Facebook is squaring with Google in a race for control not only of the social network market, but of the Internet as a whole. Regardless of who “wins,” there’s a danger for users, who bit by bit are losing control of both their digitial profiles – and digital freedom.




Do you like horse racing? We observers of the technology sector love it, only our horses are Apple, Google, Facebook and Microsoft. Who’s in the lead? Who’s getting more market share? Who has the best features? And in this winner and loser journalism of ours, innovations like the ones Facebook boss Mark Zuckerberg introduced at his annual F8 keynote get quickly relegated to one or the other category.

Some see Facebook‘s new functions as giving it an even wider lead against Google Plus. Others see the Zuckerberg portal as past its peak already and on the way down. Some predict that within a few years, Google Plus could actually push past the social network juggernaut.

But concentrating the conversation on the competition between these two giants misses the salient point: this latest Facebook overhaul has given us a clearer view than ever before of Mr. Zuckerberg’s vision of the future.

With its “Like” button, Facebook is part of the network behind the Internet — but the portal’s new orientation would mean that Facebook users no longer need the rest of the Net.

You want to listen to music, watch a movie? That will be possible on the new Facebook. What’s more, you can share the activity with your friends. The news? Users will be able to catch up on that too, without leaving Facebook.

Add to that a Timeline – individual, chronologically meticulous digital biographies — and the transformation of things we do in real life into Facebook apps. By way of example, Zuckerberg gave a Nike application that records your jogging route via smart phone GPS and recreates it in map form.

Let’s leave privacy issues out of it, and assume the best case scenario, which is that every single Facebook user understands what registering that kind of information on Facebook servers means (while hoping, of course, that the data-managing giant will soon be forced to become more transparent with regard to the ways it uses the information). Let’s also leave moral issues out of it. The fact of the matter is that Facebook and Google are quite simply out to market information that will make the value of their companies go up.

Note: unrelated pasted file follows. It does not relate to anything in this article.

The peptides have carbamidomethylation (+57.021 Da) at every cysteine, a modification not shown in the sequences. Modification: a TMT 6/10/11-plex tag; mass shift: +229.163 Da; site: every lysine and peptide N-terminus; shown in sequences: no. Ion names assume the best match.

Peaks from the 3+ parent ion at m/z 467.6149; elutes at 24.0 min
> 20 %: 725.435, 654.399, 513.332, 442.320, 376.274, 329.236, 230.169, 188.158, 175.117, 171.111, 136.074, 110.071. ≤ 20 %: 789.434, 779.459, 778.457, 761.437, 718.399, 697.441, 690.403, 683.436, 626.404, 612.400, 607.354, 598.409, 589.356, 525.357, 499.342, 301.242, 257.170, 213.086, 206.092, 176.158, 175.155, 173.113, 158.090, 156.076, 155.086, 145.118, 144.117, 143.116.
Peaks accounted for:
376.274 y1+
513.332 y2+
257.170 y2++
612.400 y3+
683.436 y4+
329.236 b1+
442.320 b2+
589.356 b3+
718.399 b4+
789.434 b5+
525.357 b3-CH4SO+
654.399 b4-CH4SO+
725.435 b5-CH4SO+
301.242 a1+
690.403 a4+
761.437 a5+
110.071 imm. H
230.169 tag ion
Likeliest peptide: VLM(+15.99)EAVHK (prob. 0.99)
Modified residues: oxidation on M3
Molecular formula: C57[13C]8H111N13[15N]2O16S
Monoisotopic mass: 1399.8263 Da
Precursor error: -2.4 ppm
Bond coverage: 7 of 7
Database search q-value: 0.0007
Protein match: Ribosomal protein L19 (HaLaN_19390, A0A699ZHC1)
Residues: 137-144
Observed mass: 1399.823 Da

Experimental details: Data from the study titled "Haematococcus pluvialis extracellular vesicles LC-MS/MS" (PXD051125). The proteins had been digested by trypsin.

The world as Facebook interface

Let’s look at the consequences that a Facebook or Google world would have for the Internet. One web developer I know put it like this: “I sure wouldn’t want to be in the position of only having Google or Facebook APIs to program.” (APIs are the programming interfaces via which developers can create software for Internet services.)

The more powerful the great monocultures get, the greater their pull. That is more than clear on the social web: there is hardly a company, artist, or user who isn’t on Facebook, and there are very few platforms that don’t use the Facebook “Like” button.

You could just chalk up to chutzpah Zuckerberg‘s plans to create a Facebook universe that nobody ever has to leave, because everything’s already in it, including what happens in real life.

But the truth of the matter is that the move is meant to increase the market power of his company. What he’s saying is: If all users were only to use Facebook, then all and any sectors that make money from the Internet have to be a part of it too. And not only with fan pages and “Like” buttons, but with Facebook clones of their own websites — with Facebook dictating the terms.

Common sense, meanwhile, dictates that such overweening plans are doomed to failure. Do I really need a complete online chronicle of my life on Facebook servers? Do I really want my jogging routes to be recorded and made available to others? Is absolutely everything that we do “social,” as Mark Zuckerberg seems to imagine? All we really wanted to do was stay in touch with friends, have some fun exchanges and maybe upload a few pix.

Facebook is after two things. One, it wants a complete picture of our digital user behavior. Two, the company is counting on us recording our daily activities on various Facebook apps so they are available via the platform. They’re betting on a fundamental change of user behavior – just as Google once bet on search as the anchor of web navigation.

If Facebook is right, it will become difficult for people to opt out of Facebook or leave their digital Facebook identity behind. An open, decentralized web would lose much of its importance, and users would have fewer options. The same thing holds true if Google Plus “wins:” Let’s face it, our searches, and often contacts, e-mails, agenda, and documents, are already stocked in the search giant’s servers.

Still, the beautiful truth is that We, the users of the Internet, have the choice. On the one hand there’s the convenient route – that of the identity monopolists – that could do permanent harm to our digital eco-system. The other route isn’t as comfortable: that’s the one that involves parceling our data out to various services or even managing it ourselves from our own server at home.

If we hope the Internet will stay as open and varied as it has been until now, we should opt for the less convenient route.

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